Comparing the minimum population immunity to poliovirus transmission to prevent a cVDPV after OPV cessation of each serotype in the hypothetical population, and using separate model runs for each serotype with different coverage levels, Figure 2 shows that preventing cVDPV2 outbreaks after OPV2 cessation in the hypothetical population requires the highest population immunity to transmission. This remains consistent with the known high transmissibility and rapid reversion of the attenuated serotype 2 poliovirus in OPV [32,36,37] and the corresponding model assumptions of short reversion times and high relative R0 values for serotype 2. Preventing a cVDPV1 outbreak after OPV1 cessation requires somewhat lower population immunity to transmission than preventing a cVDPV2 outbreak after OPV2 cessation. Preventing a cVDPV3 outbreak after OPV3 cessation requires even lower population immunity to transmission. The arrows in Figure 2 show that for serotype 2, population immunity to transmission at OPV2 cessation must remain at its threshold of approximately 0.91 in this hypothetical population model to prevent a subsequent cVDPV2 outbreak, while it can remain somewhat lower than the threshold for serotype 1 and even lower for serotype 3 without subsequent cVDPV1 and cVPDV3 outbreaks. However, with respect to the minimum RI coverage needed to prevent cVDPV outbreaks after OPV cessation, we find that successful serotype 1 cessation requires the highest RI coverage, followed by serotype 2 cessation and serotype 3 cessation (see Figure 2 legend for RI coverage values). The need for relatively higher RI coverage for successful serotype 1 compared to serotype 2 cessation relates primarily to greater secondary exposure to serotype 2 than serotype 1 OPV-related viruses that provides or boosts immunity of individuals who come into contact with OPV vaccines [36,37].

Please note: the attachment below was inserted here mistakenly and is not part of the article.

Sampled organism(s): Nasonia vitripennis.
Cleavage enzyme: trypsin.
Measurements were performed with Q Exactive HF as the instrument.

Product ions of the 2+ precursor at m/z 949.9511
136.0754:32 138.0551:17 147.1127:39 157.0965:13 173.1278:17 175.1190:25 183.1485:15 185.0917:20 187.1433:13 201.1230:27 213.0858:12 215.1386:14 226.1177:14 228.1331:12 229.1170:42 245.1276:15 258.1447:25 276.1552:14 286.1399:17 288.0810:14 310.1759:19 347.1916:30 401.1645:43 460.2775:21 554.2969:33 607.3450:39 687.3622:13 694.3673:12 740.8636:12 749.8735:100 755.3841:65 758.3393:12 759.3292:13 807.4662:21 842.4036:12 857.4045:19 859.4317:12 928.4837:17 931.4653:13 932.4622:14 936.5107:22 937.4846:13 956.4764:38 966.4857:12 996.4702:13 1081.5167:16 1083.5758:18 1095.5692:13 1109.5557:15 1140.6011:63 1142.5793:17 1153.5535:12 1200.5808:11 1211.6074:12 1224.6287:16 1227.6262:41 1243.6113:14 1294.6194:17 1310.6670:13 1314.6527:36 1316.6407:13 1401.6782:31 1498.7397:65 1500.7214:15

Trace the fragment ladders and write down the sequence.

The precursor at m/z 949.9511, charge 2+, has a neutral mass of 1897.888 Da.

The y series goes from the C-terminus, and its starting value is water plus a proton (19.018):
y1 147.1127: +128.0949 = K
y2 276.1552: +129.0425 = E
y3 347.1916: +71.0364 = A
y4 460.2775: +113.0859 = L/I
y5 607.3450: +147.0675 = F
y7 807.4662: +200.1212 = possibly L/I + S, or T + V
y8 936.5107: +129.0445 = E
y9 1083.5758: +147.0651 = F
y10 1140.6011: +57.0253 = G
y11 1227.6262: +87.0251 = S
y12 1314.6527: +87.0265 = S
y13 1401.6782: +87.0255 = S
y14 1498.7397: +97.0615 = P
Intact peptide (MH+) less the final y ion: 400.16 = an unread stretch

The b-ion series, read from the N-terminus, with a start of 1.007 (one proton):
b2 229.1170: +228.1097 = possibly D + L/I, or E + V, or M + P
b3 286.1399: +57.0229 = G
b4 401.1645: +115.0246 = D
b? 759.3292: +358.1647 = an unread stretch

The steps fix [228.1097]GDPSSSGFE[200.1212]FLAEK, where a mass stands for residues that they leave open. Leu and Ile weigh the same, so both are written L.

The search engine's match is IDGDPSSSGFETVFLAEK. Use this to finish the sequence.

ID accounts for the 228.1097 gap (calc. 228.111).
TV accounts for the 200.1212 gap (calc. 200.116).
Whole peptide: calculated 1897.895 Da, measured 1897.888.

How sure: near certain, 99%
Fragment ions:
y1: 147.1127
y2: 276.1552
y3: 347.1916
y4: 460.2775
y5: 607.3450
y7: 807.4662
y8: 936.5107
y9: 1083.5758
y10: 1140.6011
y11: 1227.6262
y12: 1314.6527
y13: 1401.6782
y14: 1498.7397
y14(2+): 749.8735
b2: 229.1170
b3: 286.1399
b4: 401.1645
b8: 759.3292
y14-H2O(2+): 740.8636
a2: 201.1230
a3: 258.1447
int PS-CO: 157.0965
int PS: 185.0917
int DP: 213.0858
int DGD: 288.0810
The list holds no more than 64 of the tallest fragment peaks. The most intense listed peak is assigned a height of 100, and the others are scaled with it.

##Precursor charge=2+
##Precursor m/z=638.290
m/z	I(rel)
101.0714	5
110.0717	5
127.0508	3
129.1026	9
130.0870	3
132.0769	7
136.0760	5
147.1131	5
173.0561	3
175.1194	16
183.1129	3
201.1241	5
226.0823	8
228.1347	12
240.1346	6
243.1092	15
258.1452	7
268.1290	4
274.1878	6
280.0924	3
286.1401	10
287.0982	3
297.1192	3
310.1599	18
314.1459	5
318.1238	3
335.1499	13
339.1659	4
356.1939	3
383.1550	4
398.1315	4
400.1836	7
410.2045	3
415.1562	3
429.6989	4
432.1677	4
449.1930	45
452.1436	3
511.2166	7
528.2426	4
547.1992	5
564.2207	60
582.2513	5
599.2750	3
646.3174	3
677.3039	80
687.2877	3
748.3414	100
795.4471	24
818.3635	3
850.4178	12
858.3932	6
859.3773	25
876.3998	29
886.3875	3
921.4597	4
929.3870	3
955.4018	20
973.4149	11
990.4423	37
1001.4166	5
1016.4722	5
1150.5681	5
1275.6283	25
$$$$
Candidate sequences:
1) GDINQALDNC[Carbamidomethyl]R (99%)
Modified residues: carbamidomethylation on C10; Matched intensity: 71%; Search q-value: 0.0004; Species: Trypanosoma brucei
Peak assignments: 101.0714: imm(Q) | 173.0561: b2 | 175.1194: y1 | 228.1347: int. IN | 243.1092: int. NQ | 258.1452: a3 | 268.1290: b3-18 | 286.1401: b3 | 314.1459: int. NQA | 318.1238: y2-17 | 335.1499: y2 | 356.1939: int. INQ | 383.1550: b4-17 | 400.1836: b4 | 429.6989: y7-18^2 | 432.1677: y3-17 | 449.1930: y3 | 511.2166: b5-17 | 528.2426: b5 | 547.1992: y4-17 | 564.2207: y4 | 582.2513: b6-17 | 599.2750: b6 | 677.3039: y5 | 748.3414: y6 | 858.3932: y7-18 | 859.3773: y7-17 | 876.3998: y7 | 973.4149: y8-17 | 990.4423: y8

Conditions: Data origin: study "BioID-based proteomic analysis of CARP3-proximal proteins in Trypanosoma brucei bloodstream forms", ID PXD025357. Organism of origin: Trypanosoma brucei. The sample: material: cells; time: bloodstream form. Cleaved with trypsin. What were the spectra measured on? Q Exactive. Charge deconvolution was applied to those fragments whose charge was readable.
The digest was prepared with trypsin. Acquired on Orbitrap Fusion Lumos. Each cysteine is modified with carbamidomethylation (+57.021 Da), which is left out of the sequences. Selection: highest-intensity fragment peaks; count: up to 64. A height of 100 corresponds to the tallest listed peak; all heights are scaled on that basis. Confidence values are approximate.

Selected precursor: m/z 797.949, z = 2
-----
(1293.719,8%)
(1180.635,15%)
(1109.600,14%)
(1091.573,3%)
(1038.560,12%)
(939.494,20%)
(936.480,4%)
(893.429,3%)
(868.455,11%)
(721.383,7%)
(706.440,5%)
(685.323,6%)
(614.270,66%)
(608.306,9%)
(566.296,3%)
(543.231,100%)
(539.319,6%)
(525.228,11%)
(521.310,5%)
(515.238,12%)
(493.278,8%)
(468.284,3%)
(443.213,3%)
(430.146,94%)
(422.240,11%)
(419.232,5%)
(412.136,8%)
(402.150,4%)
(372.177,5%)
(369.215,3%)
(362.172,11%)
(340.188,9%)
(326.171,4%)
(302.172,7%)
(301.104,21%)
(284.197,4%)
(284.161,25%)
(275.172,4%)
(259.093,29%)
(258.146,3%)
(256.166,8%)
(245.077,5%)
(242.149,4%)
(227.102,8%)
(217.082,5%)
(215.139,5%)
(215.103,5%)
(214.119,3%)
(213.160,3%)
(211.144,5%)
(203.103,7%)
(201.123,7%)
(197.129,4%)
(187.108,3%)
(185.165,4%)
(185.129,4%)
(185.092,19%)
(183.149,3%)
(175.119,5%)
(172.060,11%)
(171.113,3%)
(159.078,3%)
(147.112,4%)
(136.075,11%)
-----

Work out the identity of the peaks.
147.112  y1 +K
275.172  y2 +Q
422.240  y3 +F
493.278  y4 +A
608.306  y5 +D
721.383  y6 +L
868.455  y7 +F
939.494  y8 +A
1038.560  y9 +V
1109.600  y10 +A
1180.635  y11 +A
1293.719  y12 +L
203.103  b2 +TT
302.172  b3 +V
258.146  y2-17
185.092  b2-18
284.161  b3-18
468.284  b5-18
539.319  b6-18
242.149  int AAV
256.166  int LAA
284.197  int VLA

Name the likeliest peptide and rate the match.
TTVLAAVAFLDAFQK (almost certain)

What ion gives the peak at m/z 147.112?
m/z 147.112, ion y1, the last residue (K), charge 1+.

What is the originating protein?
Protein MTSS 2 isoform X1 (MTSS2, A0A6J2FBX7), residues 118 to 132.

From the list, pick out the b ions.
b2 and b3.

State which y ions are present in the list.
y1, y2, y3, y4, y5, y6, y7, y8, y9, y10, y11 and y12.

Figure 2: Minimum population immunity to transmission of each WPV serotype at tOPV or OPV13 cessation to prevent a subsequent homotypic cVDPV outbreak in the hypothetical population with an R0 for WPV1 equal to 13*.*R0 for WPV2 = 0.9 × R0 for WPV1 (i.e., 0.9 × 13=11.7) and R0 for WPV3=0.75 × R0 for WPV1 (i.e., 0.75 × 13=9.75)